Why The Pomp Around Commonwealth Games Does Not Seem Right

It's not the first time the commonwealth games has been met with protests

The 2018 Commonwealth Games has begun in Australia’s Gold Coast amid much fanfare. Around 4,000 performers entertained thousands of athletes and fans at the Carrara Stadium.

The event also witnessed a protest where a few dozen activists blocked the Queen’s Baton Relay and demanded the cancellation of the event.

“We don’t want nothing of the Commonwealth here. They’ve stolen the land, built this country on stolen wages, built this country on the blood and bones of our people,” said an angry protester.

It’s not the first time the multi-sports event has been met with protests. Whenever Australia hosts the game, people who have been oppressed by the crown unite to resist what they call ‘colonial activity and authority’.

For those who are not acquainted with its history, Commonwealth is a collection of countries that were once part of what is now called the Great British Empire. The empire has gone and the countries are independent now.

However, 53 former member states of British Raj signed up to maintain links with each other through education, sports, culture, and literature. And the multi-sports event was the most significant demonstrations of their ties.

As far as participation in a sporting event is concerned, one should have no problem but my gripe with Commonwealth games starts with its strong colonial hangover and its inability to overcome it.

Since the Queen is the head of the Commonwealth, she is the one who officially inaugurates the Games every four years. This time, though, the Queen did not show up, so her son and heir to the British throne, Prince Charles did the honours on her behalf.


Why should we be party to this quasi-global fete that still uses the name of the queen? Have not our forefathers fought hard to free India from this very name?

And why are we so obliged to bestow this courtesy to a monarch under whose name India was plundered and looted to the hilt.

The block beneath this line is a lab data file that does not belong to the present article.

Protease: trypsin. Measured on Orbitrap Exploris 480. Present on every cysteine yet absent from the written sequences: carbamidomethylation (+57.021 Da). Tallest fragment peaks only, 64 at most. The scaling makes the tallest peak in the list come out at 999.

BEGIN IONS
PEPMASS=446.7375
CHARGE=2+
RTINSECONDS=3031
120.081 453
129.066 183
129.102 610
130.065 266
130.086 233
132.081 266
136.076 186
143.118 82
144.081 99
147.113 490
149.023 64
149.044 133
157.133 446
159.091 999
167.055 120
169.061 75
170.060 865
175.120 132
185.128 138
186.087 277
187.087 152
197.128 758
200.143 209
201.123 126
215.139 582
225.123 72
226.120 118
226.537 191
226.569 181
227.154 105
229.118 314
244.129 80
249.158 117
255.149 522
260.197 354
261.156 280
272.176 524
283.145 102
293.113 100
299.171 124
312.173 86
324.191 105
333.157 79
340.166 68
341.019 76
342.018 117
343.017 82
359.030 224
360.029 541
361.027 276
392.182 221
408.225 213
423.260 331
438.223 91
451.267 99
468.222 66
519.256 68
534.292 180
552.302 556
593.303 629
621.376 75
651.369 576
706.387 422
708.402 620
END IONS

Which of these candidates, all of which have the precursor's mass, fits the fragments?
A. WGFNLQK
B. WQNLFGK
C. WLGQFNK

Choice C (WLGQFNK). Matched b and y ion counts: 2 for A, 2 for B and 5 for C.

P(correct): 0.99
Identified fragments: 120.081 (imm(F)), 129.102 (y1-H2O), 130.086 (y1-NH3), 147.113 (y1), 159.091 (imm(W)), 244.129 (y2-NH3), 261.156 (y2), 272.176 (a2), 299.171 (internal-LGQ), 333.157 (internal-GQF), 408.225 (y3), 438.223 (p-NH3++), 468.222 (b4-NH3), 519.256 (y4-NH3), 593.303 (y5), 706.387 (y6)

Initially called ‘British Empire games’ (1930-1950), the nomenclature of the event changed depending on the political ties with its colonies. The event was organised “as a means of increasing the goodwill and good understanding of the British Empire”.

Now, the event’s motto is to promote a set of values, including democracy, gender equality and international peace and security. During the British Raj, colonizers never gave two hoots about even one of these attributes. Also, a majority of Commonwealth states criminalise homosexuality with laws passed in colonial times. How can this association promote gender equality?

The imperial high-handedness is also evident in how Great Britain chooses the countries to host the games. Britain tops the hosting list with six games, followed by Australia, Canada, and New Zealand while Jamaica, Malaysia, and India are the only non-white countries to have hosted the games, according to The Indian Express. Despite 18 African countries being part of the Commonwealth, the games have never entered the continent.

For most of the sporting planet, Commonwealth games hold little importance as the event is bereft of most of the top performers. So much for the celebration, Commonwealth reminds us of our colonial past and reeks of British supremacy.